Depoliticization of International Organizations: between functional necessity and pragmatism with Marieke Louis and Lucile Maertens
Prof. Marieke Louis, Sciences Po Grenoble, and Prof. Lucile Maertens, University of Lausanne, discuss the depoliticization of international organizations on International Horizons.
International organizations, whose activities unavoidably have political consequences, nonetheless have a well-earned reputation for being apolitical or depoliticized. Why, when so much of what they do seems intrinsically political? Is that reputation for being apolitical a good thing? What are the consequences of the de-politicization of such organizations?
Marieke Louis, Associate Professor of political science at the Institute for Political Studies in Grenoble, France (Sciences Po Grenoble), and Lucile Maertens, Senior Lecturer in political science and international relations, University of Lausanne, talks to Ralph Bunche Institute Director and Graduate Center Presidential Professor John Torpey about the trending depoliticization of international organizations and its effects for achieving results and enhancing cooperation. The discussion covers the causes of depoliticization, its framing in comparison to past years, the dangers of politicizing certain issues and not informing policy on science, and how depoliticization may end up protecting the status quo.
John Torpey 00:06
International organizations, whose activities unavoidably have political consequences, nonetheless have a well earned reputation for being apolitical or depoliticized. Why when so much of what they do seems intrinsically political? Is that reputation for being apolitical a good thing? What are the consequences of the de-politicization of such organizations?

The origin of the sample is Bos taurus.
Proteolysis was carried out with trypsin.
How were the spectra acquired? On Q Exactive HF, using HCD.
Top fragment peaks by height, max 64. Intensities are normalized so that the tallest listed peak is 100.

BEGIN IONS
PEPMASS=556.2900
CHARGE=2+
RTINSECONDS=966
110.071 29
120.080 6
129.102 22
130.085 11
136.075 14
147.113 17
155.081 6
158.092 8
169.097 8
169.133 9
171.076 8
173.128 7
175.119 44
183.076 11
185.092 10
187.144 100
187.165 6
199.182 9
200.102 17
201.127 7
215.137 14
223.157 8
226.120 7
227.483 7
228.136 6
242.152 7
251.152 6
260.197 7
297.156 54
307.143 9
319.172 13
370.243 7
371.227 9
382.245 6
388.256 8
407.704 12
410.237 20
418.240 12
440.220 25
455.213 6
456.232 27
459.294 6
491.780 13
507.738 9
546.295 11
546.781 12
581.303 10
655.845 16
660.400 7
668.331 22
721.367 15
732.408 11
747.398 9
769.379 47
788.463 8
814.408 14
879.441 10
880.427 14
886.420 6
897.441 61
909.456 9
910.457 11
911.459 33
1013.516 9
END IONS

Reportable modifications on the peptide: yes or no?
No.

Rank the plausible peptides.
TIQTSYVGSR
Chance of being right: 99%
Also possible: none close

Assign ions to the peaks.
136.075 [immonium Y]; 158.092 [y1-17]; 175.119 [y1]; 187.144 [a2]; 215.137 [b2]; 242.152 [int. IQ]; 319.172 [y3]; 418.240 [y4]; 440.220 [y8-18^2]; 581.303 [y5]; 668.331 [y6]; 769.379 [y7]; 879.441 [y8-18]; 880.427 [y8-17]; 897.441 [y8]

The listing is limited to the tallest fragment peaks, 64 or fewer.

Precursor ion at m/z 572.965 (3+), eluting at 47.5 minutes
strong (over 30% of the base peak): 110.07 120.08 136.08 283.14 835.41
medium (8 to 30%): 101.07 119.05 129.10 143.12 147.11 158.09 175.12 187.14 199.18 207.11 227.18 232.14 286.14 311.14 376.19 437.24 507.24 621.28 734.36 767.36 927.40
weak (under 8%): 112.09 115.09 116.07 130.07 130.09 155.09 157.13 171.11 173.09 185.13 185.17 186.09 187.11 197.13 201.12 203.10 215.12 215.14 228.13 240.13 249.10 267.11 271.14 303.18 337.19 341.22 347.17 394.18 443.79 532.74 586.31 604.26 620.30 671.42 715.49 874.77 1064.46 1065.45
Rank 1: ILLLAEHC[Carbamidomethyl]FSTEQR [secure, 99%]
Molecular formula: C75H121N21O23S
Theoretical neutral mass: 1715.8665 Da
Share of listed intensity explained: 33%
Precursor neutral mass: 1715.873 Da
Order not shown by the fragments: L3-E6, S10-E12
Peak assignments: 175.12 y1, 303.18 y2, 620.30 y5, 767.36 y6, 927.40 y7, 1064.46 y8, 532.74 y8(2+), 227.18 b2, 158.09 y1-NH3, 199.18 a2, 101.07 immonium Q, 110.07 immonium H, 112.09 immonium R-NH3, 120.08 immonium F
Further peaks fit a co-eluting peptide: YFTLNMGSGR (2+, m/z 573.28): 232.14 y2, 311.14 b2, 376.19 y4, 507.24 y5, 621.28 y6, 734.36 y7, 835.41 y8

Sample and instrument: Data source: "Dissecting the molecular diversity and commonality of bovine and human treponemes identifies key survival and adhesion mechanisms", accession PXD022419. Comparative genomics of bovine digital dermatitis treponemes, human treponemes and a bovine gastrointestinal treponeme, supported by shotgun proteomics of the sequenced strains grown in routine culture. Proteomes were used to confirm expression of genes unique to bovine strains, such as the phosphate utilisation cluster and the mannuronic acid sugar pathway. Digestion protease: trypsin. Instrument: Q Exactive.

John Torpey 00:32
Welcome to International Horizons, a podcast of the Ralph Bunche Institute for International Studies that brings scholarly and diplomatic expertise to bear on our understanding of a wide range of international issues. My name is John Torpey, and I'm Director of the Ralph Bunche Institute at the Graduate Center of the City University of New York. We're fortunate to have with us today Marieke Louis and Lucile Maertens (whose names I'm afraid I may be butchering. I'm sorry about that). They're authors of the recently published book Why International Organizations Hate Politics: De-politicizing the World.
John Torpey 01:10
Marieke Louis is Associate Professor of political science at Sciences Po Grenoble (that is the Institute for Political Studies in Grenoble). Her research focuses on international organizations in particular the International Labour Organization or ILO, and she currently works on transnational business actors and the role of employers' federations as diplomatic actors. Lucile Maertens is Senior Lecturer in political science and international relations at the University of Lausanne in Switzerland. Her current work focuses on how the United Nations intended to keep the environment on the agenda during the COVID-19 pandemic. Thanks for being with us today, Marieke Louis and Lucile Maertens.
Marieke Louis 02:00
Lucile Maertens 02:01
John Torpey 02:02
Great to have you with us. So you've just got this book out, Why International Organizations Hate Politics Depoliticizing the World? Why don't we start there, and have you just say a little bit about the main themes of the book, and what people should look forward to when they read it.
Lucile Maertens 02:20
So the idea for the book emerged from unexpected similarities between our two and rather different fieldwork experiences. I was conducting ethnographic research at the UN Environment Programme (UNEP). And when I was there, I was always puzzled by our unit staff who claim not to do politics, even though their mandate, which is to protect the environment, is quite political. And I could hear on a daily basis that they would insist on saying that the apolitical, neutral nature of the assessment that they were doing, even though this publication very often includes political recommendations.